In general, our study showed that the more aggressive the surgical technique, the greater the acceleration of tooth movement was. This phenomenon was shown in the study by Al-Naoum et al.,9 which used a combination of corticotomy cuts and perforations on both the buccal and palatal sides and reported that corticotomy could accelerate tooth movement up to 4 times during the first 2 weeks. In contrast, the studies by Aboul-Ela et al.8 (which used only perforations without vertical cuts), Jahanbakhshi et al.,23 and Abbas et al.21 (which used both corticotomy cuts and perforations only on the buccal side) revealed that corticotomy produced a rate of tooth movement only 1.5 to 2 times greater than that produced by the conventional techniques. Therefore, further study is needed to verify the effectiveness of corticotomy using perforations only and perforations with vertical cuts.

Lastly, corticotomy exhibited only slightly greater rates of canine movement than did piezocision. These differences might be attributable to the more extensive surgery required for corticotomy, which might have enhanced the RAP to a greater extent than in piezocision.21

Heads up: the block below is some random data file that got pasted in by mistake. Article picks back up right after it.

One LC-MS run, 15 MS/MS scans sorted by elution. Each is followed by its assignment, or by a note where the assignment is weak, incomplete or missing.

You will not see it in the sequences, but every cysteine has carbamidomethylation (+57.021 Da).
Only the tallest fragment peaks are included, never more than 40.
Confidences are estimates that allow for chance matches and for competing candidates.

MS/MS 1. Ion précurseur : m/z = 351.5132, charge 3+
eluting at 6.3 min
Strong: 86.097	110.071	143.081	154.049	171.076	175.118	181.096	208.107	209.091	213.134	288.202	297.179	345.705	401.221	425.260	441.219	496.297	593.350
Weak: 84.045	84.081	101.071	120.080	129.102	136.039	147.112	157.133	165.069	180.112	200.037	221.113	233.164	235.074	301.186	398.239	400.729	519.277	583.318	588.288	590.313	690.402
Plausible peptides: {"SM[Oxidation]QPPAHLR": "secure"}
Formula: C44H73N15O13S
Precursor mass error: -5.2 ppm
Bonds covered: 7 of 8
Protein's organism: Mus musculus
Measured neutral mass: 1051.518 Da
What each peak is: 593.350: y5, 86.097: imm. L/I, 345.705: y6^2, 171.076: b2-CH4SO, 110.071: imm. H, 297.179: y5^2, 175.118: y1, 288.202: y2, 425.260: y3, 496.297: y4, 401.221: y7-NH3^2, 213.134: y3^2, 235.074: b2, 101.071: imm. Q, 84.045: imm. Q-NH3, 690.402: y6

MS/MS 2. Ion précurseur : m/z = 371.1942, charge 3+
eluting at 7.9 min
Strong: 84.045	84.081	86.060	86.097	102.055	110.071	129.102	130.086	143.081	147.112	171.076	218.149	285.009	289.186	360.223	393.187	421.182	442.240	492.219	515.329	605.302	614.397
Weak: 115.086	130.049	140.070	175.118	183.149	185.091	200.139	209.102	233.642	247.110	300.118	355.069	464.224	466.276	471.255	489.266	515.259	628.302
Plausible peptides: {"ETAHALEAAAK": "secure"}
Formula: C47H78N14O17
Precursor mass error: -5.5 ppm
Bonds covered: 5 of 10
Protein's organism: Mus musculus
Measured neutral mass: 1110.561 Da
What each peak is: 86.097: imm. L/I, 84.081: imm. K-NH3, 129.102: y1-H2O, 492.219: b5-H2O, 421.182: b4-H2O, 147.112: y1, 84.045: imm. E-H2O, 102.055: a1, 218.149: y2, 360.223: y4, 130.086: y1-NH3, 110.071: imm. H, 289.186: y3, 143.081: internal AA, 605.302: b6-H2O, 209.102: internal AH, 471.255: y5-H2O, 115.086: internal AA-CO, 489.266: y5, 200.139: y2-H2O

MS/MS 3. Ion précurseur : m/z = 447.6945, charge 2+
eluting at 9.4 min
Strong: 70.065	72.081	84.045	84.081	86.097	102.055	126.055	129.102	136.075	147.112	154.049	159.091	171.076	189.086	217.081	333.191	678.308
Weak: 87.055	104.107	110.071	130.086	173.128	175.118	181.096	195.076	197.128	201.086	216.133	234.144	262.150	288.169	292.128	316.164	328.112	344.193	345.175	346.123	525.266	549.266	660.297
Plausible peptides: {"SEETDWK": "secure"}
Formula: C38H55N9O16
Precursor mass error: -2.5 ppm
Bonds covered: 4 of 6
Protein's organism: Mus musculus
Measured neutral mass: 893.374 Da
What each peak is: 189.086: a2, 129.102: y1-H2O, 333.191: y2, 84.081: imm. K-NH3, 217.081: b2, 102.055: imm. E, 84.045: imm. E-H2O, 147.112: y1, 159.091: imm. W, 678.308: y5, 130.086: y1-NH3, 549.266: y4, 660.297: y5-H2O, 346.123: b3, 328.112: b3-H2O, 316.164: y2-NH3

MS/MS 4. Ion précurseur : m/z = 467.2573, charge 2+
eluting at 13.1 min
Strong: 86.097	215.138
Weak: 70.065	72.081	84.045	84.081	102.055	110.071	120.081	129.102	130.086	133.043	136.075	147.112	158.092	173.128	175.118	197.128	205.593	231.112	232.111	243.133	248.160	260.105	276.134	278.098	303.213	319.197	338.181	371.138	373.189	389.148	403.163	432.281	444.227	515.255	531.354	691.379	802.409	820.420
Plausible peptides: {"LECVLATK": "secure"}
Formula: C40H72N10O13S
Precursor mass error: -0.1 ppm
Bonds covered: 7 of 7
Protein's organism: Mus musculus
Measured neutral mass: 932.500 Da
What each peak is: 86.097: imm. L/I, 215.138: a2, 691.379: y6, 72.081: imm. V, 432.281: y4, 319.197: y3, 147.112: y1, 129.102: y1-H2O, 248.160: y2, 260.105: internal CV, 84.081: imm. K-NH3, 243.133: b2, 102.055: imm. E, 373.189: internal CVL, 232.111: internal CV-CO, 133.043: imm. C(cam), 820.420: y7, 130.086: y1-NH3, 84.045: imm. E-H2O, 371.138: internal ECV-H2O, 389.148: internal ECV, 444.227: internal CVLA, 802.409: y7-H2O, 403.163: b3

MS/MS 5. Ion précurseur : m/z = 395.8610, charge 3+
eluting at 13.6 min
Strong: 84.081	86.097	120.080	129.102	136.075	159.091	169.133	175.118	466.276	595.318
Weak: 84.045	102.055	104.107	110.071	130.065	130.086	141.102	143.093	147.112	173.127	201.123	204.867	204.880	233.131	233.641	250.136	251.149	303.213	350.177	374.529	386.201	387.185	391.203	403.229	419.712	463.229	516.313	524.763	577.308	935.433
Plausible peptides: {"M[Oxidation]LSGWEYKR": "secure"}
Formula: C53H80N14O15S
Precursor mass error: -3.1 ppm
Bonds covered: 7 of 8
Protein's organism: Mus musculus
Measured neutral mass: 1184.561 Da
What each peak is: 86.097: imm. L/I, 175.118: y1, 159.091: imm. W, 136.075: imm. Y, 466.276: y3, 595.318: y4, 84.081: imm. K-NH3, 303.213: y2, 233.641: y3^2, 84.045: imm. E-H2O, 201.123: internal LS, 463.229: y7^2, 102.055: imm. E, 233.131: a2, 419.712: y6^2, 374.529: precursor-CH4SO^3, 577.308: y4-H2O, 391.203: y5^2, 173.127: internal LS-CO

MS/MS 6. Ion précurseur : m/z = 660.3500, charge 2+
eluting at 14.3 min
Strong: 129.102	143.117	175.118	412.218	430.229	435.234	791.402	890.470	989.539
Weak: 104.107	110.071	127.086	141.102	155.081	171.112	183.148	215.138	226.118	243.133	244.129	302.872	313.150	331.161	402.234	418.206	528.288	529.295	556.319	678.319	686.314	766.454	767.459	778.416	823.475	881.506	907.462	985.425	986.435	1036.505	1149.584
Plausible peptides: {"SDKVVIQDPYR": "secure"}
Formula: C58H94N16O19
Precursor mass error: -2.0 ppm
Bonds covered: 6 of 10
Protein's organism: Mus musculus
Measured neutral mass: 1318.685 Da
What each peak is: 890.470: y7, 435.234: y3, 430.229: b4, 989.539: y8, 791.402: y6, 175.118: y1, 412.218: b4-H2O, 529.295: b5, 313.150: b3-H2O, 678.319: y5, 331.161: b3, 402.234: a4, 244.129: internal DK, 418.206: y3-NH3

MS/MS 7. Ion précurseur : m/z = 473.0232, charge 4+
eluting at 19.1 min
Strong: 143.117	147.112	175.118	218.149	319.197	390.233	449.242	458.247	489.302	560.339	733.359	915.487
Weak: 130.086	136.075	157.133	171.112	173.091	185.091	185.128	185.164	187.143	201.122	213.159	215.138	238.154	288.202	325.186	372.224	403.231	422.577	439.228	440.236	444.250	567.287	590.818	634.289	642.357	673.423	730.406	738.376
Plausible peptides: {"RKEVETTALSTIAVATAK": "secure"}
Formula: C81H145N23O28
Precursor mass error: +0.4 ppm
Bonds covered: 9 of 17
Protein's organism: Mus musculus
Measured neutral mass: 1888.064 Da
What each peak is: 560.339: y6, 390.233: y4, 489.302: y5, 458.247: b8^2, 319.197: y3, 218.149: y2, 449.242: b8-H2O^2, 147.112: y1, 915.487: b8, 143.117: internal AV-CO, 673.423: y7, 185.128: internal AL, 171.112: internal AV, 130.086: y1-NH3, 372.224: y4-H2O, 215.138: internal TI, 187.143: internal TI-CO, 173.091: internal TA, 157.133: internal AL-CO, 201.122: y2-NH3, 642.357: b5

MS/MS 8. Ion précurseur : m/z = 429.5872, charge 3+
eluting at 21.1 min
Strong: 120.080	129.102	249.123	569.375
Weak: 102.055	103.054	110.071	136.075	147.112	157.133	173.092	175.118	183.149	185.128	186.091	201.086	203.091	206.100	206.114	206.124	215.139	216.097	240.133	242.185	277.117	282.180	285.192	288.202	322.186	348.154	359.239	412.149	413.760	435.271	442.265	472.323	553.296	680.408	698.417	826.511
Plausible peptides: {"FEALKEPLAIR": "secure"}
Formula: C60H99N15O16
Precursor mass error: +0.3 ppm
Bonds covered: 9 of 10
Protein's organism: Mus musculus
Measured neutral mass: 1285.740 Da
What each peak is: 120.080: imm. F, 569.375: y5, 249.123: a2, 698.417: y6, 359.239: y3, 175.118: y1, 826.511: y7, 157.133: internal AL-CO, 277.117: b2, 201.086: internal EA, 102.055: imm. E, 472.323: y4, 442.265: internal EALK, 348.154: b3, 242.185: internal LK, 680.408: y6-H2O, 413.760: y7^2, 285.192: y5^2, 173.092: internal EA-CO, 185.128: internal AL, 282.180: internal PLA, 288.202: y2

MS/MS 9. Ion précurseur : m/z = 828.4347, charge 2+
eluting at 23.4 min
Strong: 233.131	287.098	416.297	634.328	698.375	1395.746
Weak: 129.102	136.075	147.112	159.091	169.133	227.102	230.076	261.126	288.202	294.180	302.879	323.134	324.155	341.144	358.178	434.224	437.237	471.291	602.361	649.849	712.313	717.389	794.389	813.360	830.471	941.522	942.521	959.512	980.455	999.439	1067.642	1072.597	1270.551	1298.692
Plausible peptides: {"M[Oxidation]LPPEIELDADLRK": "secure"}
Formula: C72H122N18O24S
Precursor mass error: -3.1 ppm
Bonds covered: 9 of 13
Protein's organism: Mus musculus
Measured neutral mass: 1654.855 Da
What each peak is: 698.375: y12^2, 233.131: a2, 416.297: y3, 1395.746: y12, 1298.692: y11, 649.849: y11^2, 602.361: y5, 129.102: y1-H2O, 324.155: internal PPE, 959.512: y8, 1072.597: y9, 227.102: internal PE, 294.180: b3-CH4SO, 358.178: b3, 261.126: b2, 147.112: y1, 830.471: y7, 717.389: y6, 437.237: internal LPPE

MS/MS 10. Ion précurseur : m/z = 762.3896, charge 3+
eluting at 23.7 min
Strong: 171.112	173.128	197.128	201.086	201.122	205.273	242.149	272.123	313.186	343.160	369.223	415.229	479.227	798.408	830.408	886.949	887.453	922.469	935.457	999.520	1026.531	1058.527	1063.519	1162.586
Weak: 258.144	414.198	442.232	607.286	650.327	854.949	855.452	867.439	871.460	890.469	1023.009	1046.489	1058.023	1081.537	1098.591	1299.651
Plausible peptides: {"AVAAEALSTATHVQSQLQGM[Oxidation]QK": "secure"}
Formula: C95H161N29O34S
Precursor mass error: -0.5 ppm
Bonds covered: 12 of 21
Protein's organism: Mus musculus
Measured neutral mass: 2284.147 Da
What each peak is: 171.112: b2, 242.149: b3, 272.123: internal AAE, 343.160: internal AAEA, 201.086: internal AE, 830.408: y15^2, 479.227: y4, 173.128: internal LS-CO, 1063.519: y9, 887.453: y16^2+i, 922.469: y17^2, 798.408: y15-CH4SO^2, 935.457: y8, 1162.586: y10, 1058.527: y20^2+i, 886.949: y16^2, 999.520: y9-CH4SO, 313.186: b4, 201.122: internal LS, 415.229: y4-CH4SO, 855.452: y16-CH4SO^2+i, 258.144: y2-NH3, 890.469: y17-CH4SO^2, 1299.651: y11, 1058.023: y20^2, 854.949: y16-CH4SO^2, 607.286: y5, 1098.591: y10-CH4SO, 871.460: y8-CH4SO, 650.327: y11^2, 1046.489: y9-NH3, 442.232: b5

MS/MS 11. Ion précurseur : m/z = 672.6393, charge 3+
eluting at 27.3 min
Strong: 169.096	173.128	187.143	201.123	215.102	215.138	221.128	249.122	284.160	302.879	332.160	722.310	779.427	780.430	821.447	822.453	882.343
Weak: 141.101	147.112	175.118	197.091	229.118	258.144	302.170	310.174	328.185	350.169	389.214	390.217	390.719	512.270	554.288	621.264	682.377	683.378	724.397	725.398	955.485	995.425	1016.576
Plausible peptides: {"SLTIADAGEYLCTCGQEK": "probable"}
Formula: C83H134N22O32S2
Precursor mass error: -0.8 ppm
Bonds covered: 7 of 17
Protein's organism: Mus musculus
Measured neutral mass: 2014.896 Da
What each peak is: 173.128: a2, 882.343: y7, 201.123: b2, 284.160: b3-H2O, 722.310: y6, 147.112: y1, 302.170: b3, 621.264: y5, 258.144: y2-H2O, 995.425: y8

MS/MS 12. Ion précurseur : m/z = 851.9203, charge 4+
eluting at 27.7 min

Timing of force application

Many studies applied force before the surgical procedures, possibly because of a desire for convenient bonding prior to surgery. Thus, it would have allowed for safer force application as soon as surgery was completed.8,9,19,21,22,23,24

In this study, the initial force application was conducted within 2 weeks after surgery, thus complying with the study by Abu-Hussein et al.27 who stated that orthodontic force application should be initiated within 2 weeks after surgery. Beyond that period, the full benefit of the RAP will not be realized. In addition, the orthodontic appliance should be adjusted more frequently every 2 weeks throughout the duration of treatment.28

Treatment time